Has Greener and Cleaner come up with a model that could be replicated in other cities, towns and neighbourhoods? There many empty shops that could provide this facility, and this new and valuable use would help to bring life and footfall. There’s also scope to parallel the Urban Rooms concept that originated in the Farrell Review of Architecture and the Built Environment, where local people can engage with the past, present and future of a place.
To anyone who thinks that the world’s problems are difficult for any individual to take on, Cleaner and Greener offers a route to showing how we can all make a personal contribution to a safer, better future.
Design Codes for Net Zero Carbon and Nature Recovery – New RTPI paper and illustrative codes
|Published today, the report provides further guidance on designing for net zero and nature recovery, emphasising the need for a multi-disciplinary approach and a culture change in the mindset of designers and development managers.|
The report recommends that decisions about growth should be governed by the impact on carbon emissions, and on habitats, biodiversity and green and blue infrastructure, and equally how those decisions influence and facilitate active lifestyles and infrastructure such as public transport, to support more equitable access to jobs and services. Codes should be based on a Vision, the delivery of long-term outcomes, and embrace digital technology such as Building Information Modelling and virtual reality.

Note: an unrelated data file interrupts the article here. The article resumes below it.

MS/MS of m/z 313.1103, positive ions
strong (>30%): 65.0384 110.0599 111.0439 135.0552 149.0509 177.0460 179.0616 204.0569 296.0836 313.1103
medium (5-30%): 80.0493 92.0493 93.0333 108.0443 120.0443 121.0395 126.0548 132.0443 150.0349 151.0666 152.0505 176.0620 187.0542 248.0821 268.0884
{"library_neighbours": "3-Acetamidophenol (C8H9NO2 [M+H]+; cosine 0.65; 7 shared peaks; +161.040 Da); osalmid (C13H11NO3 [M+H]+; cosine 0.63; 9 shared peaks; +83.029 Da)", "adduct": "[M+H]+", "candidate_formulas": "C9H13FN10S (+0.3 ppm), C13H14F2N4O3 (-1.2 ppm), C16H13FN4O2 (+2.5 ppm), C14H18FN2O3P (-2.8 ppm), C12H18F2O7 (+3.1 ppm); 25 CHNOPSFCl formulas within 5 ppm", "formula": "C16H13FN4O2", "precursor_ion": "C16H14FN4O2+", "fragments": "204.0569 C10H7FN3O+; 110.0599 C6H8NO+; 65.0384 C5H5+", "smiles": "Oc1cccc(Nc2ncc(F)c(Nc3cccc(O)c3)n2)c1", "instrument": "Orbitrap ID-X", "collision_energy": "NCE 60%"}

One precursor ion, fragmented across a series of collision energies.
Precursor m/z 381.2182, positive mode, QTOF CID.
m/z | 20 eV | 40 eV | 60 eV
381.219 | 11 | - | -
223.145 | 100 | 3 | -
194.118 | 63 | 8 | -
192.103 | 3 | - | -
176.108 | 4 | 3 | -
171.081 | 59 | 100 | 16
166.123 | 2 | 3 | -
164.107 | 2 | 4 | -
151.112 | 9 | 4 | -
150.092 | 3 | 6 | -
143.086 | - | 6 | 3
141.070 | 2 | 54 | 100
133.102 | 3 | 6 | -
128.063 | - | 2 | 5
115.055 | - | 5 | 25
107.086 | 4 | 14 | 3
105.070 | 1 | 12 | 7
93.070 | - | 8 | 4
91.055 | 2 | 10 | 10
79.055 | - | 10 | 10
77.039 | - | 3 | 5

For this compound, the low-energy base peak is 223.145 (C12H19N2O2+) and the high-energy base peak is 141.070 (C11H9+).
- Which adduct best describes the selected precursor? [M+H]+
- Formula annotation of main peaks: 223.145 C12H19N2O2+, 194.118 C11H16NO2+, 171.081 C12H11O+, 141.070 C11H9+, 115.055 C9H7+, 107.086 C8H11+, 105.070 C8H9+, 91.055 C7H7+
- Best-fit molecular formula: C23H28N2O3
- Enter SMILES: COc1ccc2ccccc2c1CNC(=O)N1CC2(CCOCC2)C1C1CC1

Illustrative District and Site codes are provided for the imaginary “Monteshire” area.
The District Code provides an overall vision, a baseline assessment raging from topography, water, habitats and nature through to the existing built environment and infrastructure; following then with requirements for Character areas, and Major development sites, Environmental Infrastructure and Habitats, Heat and Power, Mobility and Transport.
Examples of the provisions from the Sites code include:
- Neighbourhoods will be designed with a mix of densities, with higher density within the neighbourhood centres
Densities specified range from:
- High Density 75-100 dph
- Medium Density 60 dph
- Low density – minimum of 35 dph
- All residents will be able to fulfil their daily needs (including primary schools, local shops and mobility hub) within a 10 minute maximum walk or cycle